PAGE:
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Consumption of caloric and non-caloric versions of a soft drink differentially affects brain activation during tasting.
Neuroimage. 2011 Jan 15; 54(2):1367-74.N

Abstract

Sensory-specific satiety, which is defined as a relative decrease in pleasantness, is increased by greater oro-sensory stimulation. Both sensory-specific satiety and pleasantness affect taste activation in the orbitofrontal cortex. In contrast, metabolic satiety, which results from energy intake, is expected to modulate taste activation in reward areas. The aim of this study was to determine the effects of the amount of oro-sensory stimulation and energy content on consumption-induced changes in taste activation. Ten men participated in a 2×2 randomized crossover study. Subjects were scanned twice using functional magnetic resonance imaging: after fasting for at least 2h and after treatment, on four occasions. Treatment consisted of the ingestion of 450 mL of orangeade (sweetened with 10% sucrose or non-caloric sweeteners) at 150 mL/min, with either small (5 mL) or large (20 mL) sips. During scanning, subjects alternately tasted orangeade, milk and tomato juice and rated its pleasantness. Before and after the scans, subjects rated pleasantness, prospective consumption, desire to eat and sweetness for all tastants. Main findings were that, before treatment, the amygdala was activated more by non-caloric than by caloric orangeade. Caloric orangeade activated part of the striatum before, but not after treatment. We observed no main effects of sip size on taste activation and no interaction between sip size and caloric content. In conclusion, the brain responds differentially to caloric and non-caloric versions of a sweet drink and consumption of calories can modulate taste activation in the striatum. Further research is needed to confirm that the observed differences are due to caloric content and not to (subliminal) differences in the sensory profile. In addition, implications for the effectiveness of non-caloric sweeteners in decreasing energy intake need to be established.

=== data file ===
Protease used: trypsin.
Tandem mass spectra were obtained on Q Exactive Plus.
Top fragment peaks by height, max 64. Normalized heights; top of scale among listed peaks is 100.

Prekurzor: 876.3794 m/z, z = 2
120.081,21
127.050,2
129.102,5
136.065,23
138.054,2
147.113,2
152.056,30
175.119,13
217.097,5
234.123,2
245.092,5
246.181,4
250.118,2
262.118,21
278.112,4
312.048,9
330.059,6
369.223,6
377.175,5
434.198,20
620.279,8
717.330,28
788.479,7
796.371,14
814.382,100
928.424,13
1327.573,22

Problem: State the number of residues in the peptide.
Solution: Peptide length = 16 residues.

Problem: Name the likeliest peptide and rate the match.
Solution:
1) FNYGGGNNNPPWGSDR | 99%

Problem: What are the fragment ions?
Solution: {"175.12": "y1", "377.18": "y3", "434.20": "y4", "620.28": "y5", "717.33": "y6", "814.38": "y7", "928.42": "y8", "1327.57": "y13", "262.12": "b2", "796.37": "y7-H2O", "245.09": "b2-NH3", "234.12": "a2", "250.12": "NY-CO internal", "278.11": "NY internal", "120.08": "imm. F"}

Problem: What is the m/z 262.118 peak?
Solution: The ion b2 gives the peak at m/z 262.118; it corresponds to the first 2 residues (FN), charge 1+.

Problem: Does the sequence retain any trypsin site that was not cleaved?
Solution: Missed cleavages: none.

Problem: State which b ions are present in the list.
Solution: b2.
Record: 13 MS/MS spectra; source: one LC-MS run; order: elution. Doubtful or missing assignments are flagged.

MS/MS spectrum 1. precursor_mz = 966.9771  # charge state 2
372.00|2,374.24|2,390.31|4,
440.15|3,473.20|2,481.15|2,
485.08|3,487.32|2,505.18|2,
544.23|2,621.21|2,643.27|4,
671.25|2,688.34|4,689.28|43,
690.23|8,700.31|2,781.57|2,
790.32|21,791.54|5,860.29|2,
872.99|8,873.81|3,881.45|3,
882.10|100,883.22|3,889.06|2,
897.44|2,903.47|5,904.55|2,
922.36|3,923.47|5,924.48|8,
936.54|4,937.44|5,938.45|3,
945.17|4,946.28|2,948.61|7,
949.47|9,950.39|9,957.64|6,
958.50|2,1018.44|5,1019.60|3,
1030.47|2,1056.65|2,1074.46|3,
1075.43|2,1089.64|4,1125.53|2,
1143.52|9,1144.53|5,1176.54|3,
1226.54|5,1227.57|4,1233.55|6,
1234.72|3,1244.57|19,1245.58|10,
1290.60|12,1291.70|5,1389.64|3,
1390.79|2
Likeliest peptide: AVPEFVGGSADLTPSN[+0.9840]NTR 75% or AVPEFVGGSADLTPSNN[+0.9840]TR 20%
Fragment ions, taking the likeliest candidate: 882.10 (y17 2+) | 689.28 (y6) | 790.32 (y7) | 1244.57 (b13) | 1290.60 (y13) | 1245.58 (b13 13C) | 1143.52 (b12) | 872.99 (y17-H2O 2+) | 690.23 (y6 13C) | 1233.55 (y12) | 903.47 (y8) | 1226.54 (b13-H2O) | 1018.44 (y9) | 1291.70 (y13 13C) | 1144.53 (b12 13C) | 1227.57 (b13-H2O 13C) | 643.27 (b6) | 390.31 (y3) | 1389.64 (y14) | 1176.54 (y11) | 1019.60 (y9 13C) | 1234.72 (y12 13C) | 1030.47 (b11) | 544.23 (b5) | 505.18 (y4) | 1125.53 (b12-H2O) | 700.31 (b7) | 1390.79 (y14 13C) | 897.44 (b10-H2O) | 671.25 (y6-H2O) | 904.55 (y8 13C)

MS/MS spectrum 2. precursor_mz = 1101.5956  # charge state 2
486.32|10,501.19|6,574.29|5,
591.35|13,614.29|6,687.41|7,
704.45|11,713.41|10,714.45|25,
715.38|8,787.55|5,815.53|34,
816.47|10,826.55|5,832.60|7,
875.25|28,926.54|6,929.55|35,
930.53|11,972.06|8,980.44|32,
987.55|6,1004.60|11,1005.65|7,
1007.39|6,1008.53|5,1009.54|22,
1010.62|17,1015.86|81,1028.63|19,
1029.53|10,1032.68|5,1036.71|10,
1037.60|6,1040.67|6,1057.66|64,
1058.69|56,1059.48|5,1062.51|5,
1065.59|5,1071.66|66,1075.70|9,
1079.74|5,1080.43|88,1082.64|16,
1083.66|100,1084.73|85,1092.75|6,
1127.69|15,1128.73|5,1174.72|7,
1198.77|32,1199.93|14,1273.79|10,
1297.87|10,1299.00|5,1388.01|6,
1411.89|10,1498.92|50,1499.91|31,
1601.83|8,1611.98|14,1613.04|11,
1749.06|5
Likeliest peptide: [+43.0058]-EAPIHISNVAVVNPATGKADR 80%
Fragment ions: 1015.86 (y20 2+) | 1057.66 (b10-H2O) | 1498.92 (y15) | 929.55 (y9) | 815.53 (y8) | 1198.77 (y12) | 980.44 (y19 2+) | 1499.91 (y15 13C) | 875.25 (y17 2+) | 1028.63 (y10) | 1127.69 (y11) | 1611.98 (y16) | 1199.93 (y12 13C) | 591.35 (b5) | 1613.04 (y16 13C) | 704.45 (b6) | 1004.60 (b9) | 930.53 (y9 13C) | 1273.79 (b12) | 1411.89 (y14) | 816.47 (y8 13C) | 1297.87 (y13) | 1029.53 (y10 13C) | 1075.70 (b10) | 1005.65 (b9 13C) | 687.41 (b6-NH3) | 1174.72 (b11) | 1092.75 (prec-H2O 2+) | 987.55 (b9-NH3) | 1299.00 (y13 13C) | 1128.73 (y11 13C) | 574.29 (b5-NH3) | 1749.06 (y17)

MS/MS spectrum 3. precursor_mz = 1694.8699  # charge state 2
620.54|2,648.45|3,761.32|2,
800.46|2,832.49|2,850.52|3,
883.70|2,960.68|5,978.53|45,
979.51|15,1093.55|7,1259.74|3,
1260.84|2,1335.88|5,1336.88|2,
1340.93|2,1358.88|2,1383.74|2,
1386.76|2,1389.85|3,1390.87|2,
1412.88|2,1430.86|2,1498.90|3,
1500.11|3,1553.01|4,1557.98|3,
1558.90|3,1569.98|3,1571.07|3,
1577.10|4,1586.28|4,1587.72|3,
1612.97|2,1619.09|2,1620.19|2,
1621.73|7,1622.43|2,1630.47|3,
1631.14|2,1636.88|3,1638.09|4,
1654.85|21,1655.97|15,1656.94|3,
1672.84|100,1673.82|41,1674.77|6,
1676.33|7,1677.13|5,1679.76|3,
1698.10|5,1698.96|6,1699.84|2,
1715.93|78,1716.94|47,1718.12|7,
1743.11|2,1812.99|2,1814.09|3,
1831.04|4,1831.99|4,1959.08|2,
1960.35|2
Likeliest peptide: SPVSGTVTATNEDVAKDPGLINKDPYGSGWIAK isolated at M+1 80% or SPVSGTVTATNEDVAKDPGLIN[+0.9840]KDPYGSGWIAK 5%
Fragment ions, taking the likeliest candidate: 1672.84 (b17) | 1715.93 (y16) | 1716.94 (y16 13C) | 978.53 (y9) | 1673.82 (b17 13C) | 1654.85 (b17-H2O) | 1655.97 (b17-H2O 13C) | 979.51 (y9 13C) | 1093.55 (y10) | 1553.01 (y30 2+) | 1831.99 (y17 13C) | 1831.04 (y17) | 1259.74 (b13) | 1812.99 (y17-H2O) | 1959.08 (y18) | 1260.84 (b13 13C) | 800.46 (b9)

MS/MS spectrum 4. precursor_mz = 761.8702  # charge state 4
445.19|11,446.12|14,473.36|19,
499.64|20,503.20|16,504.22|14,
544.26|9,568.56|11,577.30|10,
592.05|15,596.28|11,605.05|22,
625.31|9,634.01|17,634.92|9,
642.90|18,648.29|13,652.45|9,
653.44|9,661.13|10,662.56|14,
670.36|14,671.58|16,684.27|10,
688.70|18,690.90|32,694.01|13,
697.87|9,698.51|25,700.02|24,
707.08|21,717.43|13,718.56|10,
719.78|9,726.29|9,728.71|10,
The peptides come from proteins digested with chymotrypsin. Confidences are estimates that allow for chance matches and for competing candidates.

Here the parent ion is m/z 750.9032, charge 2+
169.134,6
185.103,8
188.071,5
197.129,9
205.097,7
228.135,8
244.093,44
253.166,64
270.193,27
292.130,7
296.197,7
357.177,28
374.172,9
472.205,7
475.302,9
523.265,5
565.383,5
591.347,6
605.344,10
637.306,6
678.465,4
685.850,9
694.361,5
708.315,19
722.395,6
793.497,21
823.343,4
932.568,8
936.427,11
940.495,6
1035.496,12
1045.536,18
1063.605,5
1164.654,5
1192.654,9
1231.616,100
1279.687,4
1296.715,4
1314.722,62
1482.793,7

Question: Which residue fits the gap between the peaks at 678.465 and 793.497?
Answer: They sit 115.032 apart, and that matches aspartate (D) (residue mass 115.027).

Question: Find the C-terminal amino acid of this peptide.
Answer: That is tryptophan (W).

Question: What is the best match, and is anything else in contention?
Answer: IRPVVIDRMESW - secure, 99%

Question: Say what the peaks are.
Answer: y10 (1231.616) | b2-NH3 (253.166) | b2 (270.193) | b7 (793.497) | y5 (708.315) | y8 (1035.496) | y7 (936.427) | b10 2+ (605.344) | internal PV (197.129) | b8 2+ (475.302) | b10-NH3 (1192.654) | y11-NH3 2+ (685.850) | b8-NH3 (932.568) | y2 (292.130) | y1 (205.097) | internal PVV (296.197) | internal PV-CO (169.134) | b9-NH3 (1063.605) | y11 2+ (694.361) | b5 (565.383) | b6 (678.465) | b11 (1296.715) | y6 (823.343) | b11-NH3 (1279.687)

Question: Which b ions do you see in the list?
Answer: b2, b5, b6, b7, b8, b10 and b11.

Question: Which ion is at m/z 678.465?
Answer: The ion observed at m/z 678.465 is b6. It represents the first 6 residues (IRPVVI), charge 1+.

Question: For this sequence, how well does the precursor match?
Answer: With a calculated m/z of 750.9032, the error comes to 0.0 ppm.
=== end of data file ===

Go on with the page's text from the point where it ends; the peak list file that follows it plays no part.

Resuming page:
Authors+Show Affiliations

Image Sciences Institute, University Medical Center Utrecht, Utrecht, The Netherlands. paul@isi.uu.nlNo affiliation info availableNo affiliation info availableNo affiliation info available

Pub Type(s)

Journal Article
Randomized Controlled Trial
Research Support, Non-U.S. Gov't

Language

eng

PubMed ID

20804848

Citation

Smeets, Paul A M., et al. "Consumption of Caloric and Non-caloric Versions of a Soft Drink Differentially Affects Brain Activation During Tasting." NeuroImage, vol. 54, no. 2, 2011, pp. 1367-74.
Smeets PA, Weijzen P, de Graaf C, et al. Consumption of caloric and non-caloric versions of a soft drink differentially affects brain activation during tasting. Neuroimage. 2011;54(2):1367-74.
Smeets, P. A., Weijzen, P., de Graaf, C., & Viergever, M. A. (2011). Consumption of caloric and non-caloric versions of a soft drink differentially affects brain activation during tasting. NeuroImage, 54(2), 1367-74. https://doi.org/10.1016/j.neuroimage.2010.08.054